lobster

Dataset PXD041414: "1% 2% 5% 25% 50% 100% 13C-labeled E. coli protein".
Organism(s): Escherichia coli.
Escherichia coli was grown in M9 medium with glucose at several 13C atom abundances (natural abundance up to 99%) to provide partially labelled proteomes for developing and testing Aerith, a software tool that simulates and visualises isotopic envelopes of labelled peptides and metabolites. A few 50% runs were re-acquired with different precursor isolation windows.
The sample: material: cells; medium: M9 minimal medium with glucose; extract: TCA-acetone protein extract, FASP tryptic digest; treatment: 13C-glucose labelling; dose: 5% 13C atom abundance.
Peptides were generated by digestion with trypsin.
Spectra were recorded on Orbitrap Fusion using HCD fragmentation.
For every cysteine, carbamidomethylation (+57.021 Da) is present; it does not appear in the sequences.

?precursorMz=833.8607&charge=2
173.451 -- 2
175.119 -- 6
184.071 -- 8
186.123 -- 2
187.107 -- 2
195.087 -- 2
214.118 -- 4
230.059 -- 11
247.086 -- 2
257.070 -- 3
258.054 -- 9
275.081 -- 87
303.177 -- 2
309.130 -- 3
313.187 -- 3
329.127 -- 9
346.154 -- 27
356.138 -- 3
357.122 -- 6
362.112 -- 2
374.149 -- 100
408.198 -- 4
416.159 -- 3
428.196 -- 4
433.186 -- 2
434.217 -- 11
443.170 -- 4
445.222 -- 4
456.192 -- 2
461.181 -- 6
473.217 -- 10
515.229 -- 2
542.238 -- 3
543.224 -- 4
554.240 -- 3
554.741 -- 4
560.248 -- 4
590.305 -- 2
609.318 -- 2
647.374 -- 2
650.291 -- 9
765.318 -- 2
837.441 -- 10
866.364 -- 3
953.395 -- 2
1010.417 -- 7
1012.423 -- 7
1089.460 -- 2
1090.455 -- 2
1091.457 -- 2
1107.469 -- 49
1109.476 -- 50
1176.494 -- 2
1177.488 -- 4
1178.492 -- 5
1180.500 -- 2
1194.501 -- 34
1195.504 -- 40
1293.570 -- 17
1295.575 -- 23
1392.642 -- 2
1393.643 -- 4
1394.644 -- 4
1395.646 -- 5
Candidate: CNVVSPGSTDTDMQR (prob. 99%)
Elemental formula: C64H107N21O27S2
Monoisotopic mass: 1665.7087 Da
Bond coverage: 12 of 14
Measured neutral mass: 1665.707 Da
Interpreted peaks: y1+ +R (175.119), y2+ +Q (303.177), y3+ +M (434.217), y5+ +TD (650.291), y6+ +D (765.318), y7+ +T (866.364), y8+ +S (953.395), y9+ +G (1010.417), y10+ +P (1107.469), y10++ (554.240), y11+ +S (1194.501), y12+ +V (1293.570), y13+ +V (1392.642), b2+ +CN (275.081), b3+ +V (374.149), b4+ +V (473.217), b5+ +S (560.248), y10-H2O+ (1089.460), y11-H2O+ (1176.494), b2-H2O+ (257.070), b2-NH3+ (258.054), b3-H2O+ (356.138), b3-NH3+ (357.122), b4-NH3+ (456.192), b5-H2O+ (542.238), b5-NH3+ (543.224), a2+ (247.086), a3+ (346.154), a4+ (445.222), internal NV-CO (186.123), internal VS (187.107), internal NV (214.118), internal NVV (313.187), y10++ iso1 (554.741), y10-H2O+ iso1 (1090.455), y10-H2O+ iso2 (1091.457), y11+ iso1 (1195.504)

I think Colin Farrell is exceptional across the entirety of Yorgos Lanthimos’s The Lobster, but I have a clear favorite moment. In dire circumstances while roaming the woods outside of the compound where he’s been staying through much of the film, Farrell’s character, David, encounters a newly disgruntled acquaintance (John C. Reilly). Farrell meets the animosity with a desperate attempt to once again ingratiate himself to the person, delivering compliments and reassurances with a stilted calm. It’s a single scene, but it encompasses so much of what I adore about The Lobster: a genial off-filter quality and unhinged creativity that is still cemented in real, identifiable emotions. The fragility of human interaction is threaded all the way through Lanthimos’s film, and he plays out his scenarios with a cunningly bleak sense of humor. In addition to the lithely imaginative writing, Lanthimos constructs images (shot by cinematographer Thimios Bakatakis) that find elegant beauty in the constructed society where absurdity and oppression move together with their fingers lovingly entangled. There’s enough tremendously distinctive about the basic mechanics of the narrative that Lanthimos could have easily gotten by on its zippy jolts. Instead, he knows that any film is better — is at its best — if every element is approached with loving insightfulness.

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